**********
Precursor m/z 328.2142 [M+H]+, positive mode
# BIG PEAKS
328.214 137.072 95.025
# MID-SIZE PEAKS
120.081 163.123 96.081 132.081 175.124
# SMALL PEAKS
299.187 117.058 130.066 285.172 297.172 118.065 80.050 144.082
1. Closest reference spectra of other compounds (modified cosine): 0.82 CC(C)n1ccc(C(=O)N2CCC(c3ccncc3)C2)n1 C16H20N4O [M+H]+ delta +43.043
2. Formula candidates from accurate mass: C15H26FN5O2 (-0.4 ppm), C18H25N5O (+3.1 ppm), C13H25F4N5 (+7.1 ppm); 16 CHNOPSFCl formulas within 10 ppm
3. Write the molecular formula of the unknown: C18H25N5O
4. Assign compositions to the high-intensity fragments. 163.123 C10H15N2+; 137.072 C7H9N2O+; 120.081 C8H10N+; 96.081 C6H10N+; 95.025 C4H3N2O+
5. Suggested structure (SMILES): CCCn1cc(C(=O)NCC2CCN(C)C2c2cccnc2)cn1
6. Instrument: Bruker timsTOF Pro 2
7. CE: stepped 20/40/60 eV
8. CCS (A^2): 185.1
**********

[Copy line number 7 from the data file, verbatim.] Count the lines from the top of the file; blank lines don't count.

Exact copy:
299.187 117.058 130.066 285.172 297.172 118.065 80.050 144.082